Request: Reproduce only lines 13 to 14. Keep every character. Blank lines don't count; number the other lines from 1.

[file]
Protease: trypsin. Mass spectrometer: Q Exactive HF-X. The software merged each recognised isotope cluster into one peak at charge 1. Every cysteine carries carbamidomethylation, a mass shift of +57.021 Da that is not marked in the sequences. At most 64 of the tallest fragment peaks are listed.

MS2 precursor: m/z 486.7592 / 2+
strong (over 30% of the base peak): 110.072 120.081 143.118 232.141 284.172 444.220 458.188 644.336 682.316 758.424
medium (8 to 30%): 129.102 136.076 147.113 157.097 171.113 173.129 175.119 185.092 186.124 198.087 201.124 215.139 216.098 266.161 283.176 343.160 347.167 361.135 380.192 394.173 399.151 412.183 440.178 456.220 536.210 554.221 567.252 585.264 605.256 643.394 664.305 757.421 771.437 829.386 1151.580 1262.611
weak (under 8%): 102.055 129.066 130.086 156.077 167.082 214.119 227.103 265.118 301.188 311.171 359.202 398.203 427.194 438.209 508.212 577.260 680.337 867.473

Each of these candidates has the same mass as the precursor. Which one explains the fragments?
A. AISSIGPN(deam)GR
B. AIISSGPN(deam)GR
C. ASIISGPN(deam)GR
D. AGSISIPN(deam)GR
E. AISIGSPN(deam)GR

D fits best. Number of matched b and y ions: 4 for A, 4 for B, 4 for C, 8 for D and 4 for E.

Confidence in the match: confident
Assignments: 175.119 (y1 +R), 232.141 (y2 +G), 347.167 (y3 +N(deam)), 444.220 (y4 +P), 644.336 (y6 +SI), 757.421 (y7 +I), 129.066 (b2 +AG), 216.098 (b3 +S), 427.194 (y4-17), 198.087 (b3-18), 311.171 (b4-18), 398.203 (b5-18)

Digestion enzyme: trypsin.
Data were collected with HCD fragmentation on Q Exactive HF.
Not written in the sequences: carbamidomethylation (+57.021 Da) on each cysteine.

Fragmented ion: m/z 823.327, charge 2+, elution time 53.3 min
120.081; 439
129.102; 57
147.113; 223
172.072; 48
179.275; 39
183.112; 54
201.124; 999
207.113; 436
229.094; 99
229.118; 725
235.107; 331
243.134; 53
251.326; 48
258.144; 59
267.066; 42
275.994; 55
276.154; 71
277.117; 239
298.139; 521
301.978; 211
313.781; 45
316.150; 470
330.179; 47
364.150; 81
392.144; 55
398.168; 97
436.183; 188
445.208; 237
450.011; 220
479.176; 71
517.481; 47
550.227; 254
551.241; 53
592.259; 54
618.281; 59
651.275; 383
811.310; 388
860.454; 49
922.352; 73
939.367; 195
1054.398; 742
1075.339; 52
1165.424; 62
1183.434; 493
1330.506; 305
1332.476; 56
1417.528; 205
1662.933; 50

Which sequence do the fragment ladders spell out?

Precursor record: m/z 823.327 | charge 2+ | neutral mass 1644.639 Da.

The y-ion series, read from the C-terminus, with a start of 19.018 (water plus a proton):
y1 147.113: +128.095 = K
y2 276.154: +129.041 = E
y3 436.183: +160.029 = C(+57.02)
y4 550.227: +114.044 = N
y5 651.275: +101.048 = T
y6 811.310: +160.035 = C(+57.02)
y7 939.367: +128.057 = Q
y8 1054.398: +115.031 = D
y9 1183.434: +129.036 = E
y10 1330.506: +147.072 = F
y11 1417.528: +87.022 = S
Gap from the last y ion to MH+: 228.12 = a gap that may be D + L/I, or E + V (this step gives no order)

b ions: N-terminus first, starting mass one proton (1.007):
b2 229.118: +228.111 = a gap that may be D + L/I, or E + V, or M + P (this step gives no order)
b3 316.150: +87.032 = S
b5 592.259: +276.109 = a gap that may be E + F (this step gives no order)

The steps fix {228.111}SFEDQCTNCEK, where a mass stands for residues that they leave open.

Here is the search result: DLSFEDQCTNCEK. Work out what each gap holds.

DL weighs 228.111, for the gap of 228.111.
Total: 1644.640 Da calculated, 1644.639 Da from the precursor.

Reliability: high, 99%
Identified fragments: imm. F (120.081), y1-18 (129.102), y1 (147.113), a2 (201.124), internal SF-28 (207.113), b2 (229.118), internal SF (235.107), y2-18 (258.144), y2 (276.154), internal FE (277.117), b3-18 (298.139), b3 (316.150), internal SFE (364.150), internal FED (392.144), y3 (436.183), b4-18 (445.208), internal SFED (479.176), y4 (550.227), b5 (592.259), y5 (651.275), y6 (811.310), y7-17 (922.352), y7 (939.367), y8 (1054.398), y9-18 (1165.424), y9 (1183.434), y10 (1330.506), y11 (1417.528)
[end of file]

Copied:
Confidence in the match: confident
Assignments: 175.119 (y1 +R), 232.141 (y2 +G), 347.167 (y3 +N(deam)), 444.220 (y4 +P), 644.336 (y6 +SI), 757.421 (y7 +I), 129.066 (b2 +AG), 216.098 (b3 +S), 427.194 (y4-17), 198.087 (b3-18), 311.171 (b4-18), 398.203 (b5-18)